Tuesday, October 11, 2011

A career, a calling, a time to move on?

It's hard for me to put in words my feelings about work without sounding like what most of America thinks teachers are. This has been one of the hardest school years already for a variety of reasons, and it truly is enough to make me daydream about not working anymore. It's the first year I can honestly say I don't love my job. What has happened? State pressure = district trying to stay ahead of the curve.

Here in Michigan teachers are apparently overpaid and underworked. The tenure system is horrible and must be gotten rid of. Union protection is unnecessary, & pay raises should be based on test outcomes. To this end, my district has been changing the evaluation process. Where it used to be every 3 years, now it's every year. They introduced a new rubric & goals about 5 years ago that now is out the window. Our goals must now be SMART - I forget what it all stands for, but measurable, attainable, blah blah blah. We are required to have 3 of them, 2 related to our School Improvement Plan goal (more on the SIP in a minute). Of the 2 related to our SIP, 1 must be a PLC goal (all content and grade similar teachers have the same goal).

We must meet with our evaluator to review our "rough draft" goals. Fine. Then put them on Form B. But not last year's Form B, this year's updated version. Which won't be released until the day after the goals are due. There will be 2 drop-in evaluations. I'm fine with that too. Then in the Spring I have to review & reflect on my goals in writing, and include data-driven proof that my goals were met.

Having 2 goals relate to the School Improvement Plan... interesting, since I also have to be part of making our content SIP goal. We have professional development days to do just that. And go over MEAP scores. And meet in our PLC groups to come up with common assessments, which are encouraged to be used as part of our goal.

Oh yes, and if you're given a rating of minimally or not effective? That's how they're going to let teachers go now when cuts need to be made. In theory a good idea; in practice you get no chance to improve yourself. A teacher is given their evaluation in May, and usually by the end of May we're notified if we're laid off. Not even the business world is that strict - usually given targets to reach or ways to improve, am I right?

In theory, it all sounds good. Teachers paid on how well they teach! Able to get rid of poor teachers no matter how long they've been there!  My problem: I WANT TO TEACH. I am tired of making ridiculous goals, so I can make ridiculous assessments, and spend my professional development time making more goals and going over data. I WANT TO TEACH. Give me PD on strategies I can implement... techniques to use... ways to understand & reach learners who aren't engaged... THAT'S what I'm doing this job for. I want to interact with students, I want to get them enthusiastic and learn to like (love?) my content area!  I could really not give a damn if students demonstrate an increase of 20% proficiency on a test (or 70% of students will pass the post-test, or....)

Go ahead and test them... if I'm a poor teacher, it will show in more than data-driven tests. You can walk into a classroom and document who is a bad teacher based on teaching style & engagement. Not all kids are going to be great at every subject. That has nothing to do with my teaching skills. I know I should care how they perform - and I do. But I certainly don't want my entire career based on whether a certain percent do better on a 23-question test on the Constitution.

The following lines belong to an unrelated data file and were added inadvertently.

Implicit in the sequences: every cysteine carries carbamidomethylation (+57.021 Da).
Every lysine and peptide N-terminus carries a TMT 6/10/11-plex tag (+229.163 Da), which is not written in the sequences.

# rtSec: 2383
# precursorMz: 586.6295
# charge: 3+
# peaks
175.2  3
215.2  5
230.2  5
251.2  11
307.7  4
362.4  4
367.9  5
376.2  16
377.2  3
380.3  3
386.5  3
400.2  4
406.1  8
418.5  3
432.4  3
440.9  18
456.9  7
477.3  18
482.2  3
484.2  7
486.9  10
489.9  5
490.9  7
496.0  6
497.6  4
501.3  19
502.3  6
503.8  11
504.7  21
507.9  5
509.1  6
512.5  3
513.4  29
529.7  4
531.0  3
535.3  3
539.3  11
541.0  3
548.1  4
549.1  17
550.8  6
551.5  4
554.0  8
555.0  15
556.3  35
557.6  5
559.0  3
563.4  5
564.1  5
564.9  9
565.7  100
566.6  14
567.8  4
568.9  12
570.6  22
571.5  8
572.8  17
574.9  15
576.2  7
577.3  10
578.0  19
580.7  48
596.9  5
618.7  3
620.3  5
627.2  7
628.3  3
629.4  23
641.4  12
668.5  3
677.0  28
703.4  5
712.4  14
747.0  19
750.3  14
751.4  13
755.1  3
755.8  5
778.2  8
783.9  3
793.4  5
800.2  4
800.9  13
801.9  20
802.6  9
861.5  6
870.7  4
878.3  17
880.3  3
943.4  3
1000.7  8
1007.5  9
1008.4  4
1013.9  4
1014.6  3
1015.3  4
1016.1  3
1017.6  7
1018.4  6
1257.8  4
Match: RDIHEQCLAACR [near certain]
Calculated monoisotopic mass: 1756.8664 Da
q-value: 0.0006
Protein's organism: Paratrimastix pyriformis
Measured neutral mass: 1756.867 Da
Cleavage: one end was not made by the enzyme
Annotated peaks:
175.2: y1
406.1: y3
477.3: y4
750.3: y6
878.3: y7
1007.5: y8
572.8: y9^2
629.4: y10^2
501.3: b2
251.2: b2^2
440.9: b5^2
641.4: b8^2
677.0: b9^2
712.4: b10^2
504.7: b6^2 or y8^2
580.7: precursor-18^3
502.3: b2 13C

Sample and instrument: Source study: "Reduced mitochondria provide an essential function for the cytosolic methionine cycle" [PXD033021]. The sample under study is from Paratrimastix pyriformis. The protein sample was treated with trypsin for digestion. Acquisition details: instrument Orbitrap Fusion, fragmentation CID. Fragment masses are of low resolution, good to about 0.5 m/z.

I haven't even started on the other issue: my district has decided that all teachers need to be re-taught how to teach reading in the content areas. Never mind I had a similar class as a requirement by the state for my Masters degree. And I did learn some great strategies. But I was pulled out of the classroom 2x already in the first 3 weeks of school (with a third day out in November). THE WORST time to pull a teacher out. Does my teaching even matter?  The first couple weeks of school are crucial to setting the tone for the rest of the year. Apparently the "sub calendar" is a more important consideration. Oh yes, and on top of all the above? We are required to now do 9 hours of professional development on our own time. Plus most of us are trying to earn the 6 "real" college continuing ed credits required by the state.

I am already sick of meetings, and goals, and all this crap. It did not take long for me to dread sitting at these things. My mind gets overwhelmed, I get grumpy and angry, and the idea of changing my career looks sweeter and sweeter. My principal assures me that things will all change (for better or worse) in the next couple years as the pendulum swings.... truly I don't know if I can wait that long. I have talents and interests that can be used and appreciated elsewhere, because it's clear to me neither the state of Michigan nor my district appreciates the fact that I can, actually, TEACH. As in, interact with students? Get them to enjoy learning? On top of that, middle school students! The dreaded early teens! This isn't cared about in this day, age, and state.

I'm thinking about being a stay-at-home mom. Or going back for another Masters in Library Science or Public History to work at a museum. I bet if I looked, I could even get a job as an education coordinator or what-have-you at a smaller museum. I would really miss interacting with kids though. Which is the only thing keeping me teaching this year.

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